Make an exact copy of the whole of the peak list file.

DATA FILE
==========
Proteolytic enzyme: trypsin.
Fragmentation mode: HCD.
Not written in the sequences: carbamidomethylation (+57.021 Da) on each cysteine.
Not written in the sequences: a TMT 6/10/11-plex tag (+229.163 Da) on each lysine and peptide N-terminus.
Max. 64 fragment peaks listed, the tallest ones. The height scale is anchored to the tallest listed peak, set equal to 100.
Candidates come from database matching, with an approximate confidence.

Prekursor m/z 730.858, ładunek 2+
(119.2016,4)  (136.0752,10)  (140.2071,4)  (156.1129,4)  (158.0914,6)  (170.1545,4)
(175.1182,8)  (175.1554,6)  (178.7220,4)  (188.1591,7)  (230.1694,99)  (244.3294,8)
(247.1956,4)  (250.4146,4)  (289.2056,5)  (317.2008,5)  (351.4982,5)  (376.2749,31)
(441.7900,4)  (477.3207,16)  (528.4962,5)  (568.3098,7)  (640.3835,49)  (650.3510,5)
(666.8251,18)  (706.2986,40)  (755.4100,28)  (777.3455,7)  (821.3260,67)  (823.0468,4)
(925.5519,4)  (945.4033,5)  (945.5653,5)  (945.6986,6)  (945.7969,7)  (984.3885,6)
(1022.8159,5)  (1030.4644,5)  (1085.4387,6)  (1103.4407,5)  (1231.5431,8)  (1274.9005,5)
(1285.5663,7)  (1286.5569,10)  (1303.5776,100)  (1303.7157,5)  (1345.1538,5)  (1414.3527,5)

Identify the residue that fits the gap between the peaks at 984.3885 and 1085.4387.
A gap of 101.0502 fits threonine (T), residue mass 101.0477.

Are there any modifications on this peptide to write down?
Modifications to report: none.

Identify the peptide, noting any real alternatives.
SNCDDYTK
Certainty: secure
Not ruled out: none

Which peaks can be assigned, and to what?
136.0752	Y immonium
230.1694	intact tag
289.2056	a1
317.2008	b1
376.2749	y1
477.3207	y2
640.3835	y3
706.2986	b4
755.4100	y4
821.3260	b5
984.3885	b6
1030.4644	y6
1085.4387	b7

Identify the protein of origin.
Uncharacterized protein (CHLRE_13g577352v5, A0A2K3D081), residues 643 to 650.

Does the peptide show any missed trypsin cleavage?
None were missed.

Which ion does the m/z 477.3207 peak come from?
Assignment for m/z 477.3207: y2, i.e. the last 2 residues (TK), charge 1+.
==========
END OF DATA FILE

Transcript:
Proteolytic enzyme: trypsin.
Fragmentation mode: HCD.
Not written in the sequences: carbamidomethylation (+57.021 Da) on each cysteine.
Not written in the sequences: a TMT 6/10/11-plex tag (+229.163 Da) on each lysine and peptide N-terminus.
Max. 64 fragment peaks listed, the tallest ones. The height scale is anchored to the tallest listed peak, set equal to 100.
Candidates come from database matching, with an approximate confidence.

Prekursor m/z 730.858, ładunek 2+
(119.2016,4)  (136.0752,10)  (140.2071,4)  (156.1129,4)  (158.0914,6)  (170.1545,4)
(175.1182,8)  (175.1554,6)  (178.7220,4)  (188.1591,7)  (230.1694,99)  (244.3294,8)
(247.1956,4)  (250.4146,4)  (289.2056,5)  (317.2008,5)  (351.4982,5)  (376.2749,31)
(441.7900,4)  (477.3207,16)  (528.4962,5)  (568.3098,7)  (640.3835,49)  (650.3510,5)
(666.8251,18)  (706.2986,40)  (755.4100,28)  (777.3455,7)  (821.3260,67)  (823.0468,4)
(925.5519,4)  (945.4033,5)  (945.5653,5)  (945.6986,6)  (945.7969,7)  (984.3885,6)
(1022.8159,5)  (1030.4644,5)  (1085.4387,6)  (1103.4407,5)  (1231.5431,8)  (1274.9005,5)
(1285.5663,7)  (1286.5569,10)  (1303.5776,100)  (1303.7157,5)  (1345.1538,5)  (1414.3527,5)

Identify the residue that fits the gap between the peaks at 984.3885 and 1085.4387.
A gap of 101.0502 fits threonine (T), residue mass 101.0477.

Are there any modifications on this peptide to write down?
Modifications to report: none.

Identify the peptide, noting any real alternatives.
SNCDDYTK
Certainty: secure
Not ruled out: none

Which peaks can be assigned, and to what?
136.0752	Y immonium
230.1694	intact tag
289.2056	a1
317.2008	b1
376.2749	y1
477.3207	y2
640.3835	y3
706.2986	b4
755.4100	y4
821.3260	b5
984.3885	b6
1030.4644	y6
1085.4387	b7

Identify the protein of origin.
Uncharacterized protein (CHLRE_13g577352v5, A0A2K3D081), residues 643 to 650.

Does the peptide show any missed trypsin cleavage?
None were missed.

Which ion does the m/z 477.3207 peak come from?
Assignment for m/z 477.3207: y2, i.e. the last 2 residues (TK), charge 1+.